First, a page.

###C1=1g/L###0.443###17.340###-87.375

###High

###C20.5g/L###0.177###06.734###-92.986

###(10 (4)-10(5)GY)

###C3=0.25g/L###0.289###10.637###-89.838

###C1=1g/L###2.496###96.075###-03.925

###Low

###C2=0.5g/L###2.185###79.083###-20.917

###(0-10(3)Gy)

###C3=0.25g/L###2.134###90.834###-09.166

###C1=1g/L###2.524###98.562###-02.806

###Intermediate

SGY###448###C2=0.5g/L###1.359###52.466###-47.534

###(10(3)-10 (4) GY)

###C3=0.25g/L###1.749###67.693###-32.307

###C1=1g/L###1.795###69.546###-03.454

###High

###C2=0.5g/L###0.675###17.340###-73.587

###(10(4)-10(5)GY)

###C3=0.25g/L###1.795###42.794###-30.454

Table 2: Nomenclature

Terms used###Description

SR###Sand al fixed

SGY###Sand al fix Golden Yellow

Ax###Absorbance of irradiated samples

Ao###Absorbance of un-irradiated samples

Gy###Gray

ACKNOWLEDGEMENTS

The authors feel great zeal of pleasure to thank the Director, Punjab Institute of Nuclear Medicine (PINUM), Faisalabad (Pakistan) for providing the laboratory facilities and to Mr. Kafayat-Ullah, Pakistan Radiation Services (PARAS), Lahore (Pakistan) for providing the radiation facility and Mr. Imran, Mr. Tauqeer, Mr. Kaleem Hussain, Mr. Rashid Hussain and Mr. Wajid Hussain are also acknowledged in laboratory accessories managements.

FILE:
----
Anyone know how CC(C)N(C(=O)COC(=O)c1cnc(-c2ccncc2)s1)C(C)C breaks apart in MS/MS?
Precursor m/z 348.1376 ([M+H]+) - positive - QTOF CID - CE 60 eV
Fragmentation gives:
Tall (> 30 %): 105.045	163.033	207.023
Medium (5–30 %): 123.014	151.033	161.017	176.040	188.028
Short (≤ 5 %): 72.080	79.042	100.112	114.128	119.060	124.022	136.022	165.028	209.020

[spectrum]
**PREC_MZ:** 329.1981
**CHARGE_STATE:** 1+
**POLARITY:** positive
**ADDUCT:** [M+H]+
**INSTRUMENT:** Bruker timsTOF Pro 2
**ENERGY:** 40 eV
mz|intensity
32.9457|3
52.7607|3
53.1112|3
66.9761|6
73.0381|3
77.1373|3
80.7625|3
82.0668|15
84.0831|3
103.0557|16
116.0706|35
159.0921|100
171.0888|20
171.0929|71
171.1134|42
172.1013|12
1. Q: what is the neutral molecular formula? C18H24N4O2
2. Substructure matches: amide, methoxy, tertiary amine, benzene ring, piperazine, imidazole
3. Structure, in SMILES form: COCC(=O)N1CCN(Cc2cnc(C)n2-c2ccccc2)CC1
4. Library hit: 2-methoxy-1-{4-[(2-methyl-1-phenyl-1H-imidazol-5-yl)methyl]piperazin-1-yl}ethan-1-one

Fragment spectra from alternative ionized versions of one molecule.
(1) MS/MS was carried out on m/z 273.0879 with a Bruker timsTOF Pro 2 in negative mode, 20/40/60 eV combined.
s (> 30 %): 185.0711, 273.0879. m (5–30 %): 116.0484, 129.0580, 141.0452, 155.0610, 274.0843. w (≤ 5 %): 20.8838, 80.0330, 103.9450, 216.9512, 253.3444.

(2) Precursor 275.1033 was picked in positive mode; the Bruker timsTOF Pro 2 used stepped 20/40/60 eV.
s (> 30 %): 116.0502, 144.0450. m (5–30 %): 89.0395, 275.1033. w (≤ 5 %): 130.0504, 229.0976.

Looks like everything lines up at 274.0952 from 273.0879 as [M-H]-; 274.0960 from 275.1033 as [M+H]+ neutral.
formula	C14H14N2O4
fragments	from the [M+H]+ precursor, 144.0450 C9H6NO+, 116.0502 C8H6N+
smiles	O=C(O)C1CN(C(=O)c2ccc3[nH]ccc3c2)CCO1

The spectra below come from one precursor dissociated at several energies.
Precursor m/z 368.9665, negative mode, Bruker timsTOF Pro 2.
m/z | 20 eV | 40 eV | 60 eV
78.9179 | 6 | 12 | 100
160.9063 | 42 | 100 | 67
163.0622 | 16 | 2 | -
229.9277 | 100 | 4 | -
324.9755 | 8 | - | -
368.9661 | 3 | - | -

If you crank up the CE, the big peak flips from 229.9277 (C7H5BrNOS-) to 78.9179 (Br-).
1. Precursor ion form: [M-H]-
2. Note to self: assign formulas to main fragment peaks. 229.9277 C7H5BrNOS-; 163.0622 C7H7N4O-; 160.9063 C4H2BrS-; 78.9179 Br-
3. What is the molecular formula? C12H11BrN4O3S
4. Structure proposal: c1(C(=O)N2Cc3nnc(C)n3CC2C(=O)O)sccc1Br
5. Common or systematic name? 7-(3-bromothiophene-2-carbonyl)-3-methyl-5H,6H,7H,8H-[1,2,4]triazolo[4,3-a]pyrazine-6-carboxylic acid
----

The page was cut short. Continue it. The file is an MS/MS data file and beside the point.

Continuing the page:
REFERENCES

[1] Hussain MY, Shad NA, Nasim-Akhtar, Ali S, Hussain T, Inam-ul-Haq. Commercial SFG Yellow CRL dye aqueous solutions for gamma dosimetry. Pak J Agric Sci 2009; 46(1): 78-81.

[2] Hussain MY, Islam-ud-Din, Hussain T, Nasim-Akhtar, Ali S, Inam-ul-Haq. Response of Sandal Fix Red C4BLN dye solutions using Co 60 (gamma)[?]Radiation source at intermediate doses. Pak J Agric Sci 2009; 46(3): 224-27.

[3] Parwate DV, Sarma ID, Batra RJ. Preliminary feasibility study of congo red dye as a secondary dosimeter. Radiat Meas doi: 10.1016/j.radmeas. 2007; 03.002.